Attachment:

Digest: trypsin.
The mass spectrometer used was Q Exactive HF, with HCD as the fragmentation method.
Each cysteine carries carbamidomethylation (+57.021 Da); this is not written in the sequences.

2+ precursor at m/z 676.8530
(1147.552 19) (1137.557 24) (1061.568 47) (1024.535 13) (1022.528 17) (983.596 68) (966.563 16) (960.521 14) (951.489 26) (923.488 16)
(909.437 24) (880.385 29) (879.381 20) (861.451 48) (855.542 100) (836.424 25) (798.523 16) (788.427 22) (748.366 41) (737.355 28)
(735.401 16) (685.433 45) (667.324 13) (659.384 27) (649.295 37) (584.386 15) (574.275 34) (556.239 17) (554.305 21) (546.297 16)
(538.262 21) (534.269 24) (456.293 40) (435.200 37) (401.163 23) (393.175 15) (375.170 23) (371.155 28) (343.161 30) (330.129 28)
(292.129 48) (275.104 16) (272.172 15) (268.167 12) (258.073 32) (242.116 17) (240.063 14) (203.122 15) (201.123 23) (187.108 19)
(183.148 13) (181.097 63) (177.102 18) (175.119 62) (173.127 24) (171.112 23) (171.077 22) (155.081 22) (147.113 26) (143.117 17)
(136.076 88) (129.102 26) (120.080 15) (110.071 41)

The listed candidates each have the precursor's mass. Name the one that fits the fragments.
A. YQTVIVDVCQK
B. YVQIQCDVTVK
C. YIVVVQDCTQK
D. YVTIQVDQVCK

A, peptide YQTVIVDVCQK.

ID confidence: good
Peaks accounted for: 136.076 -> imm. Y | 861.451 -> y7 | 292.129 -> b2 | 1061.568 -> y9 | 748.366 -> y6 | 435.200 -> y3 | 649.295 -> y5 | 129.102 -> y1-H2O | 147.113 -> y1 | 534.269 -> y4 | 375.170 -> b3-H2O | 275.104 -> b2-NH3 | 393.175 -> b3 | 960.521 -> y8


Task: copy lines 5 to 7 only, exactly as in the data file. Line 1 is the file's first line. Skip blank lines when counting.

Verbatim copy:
(1147.552 19) (1137.557 24) (1061.568 47) (1024.535 13) (1022.528 17) (983.596 68) (966.563 16) (960.521 14) (951.489 26) (923.488 16)
(909.437 24) (880.385 29) (879.381 20) (861.451 48) (855.542 100) (836.424 25) (798.523 16) (788.427 22) (748.366 41) (737.355 28)
(735.401 16) (685.433 45) (667.324 13) (659.384 27) (649.295 37) (584.386 15) (574.275 34) (556.239 17) (554.305 21) (546.297 16)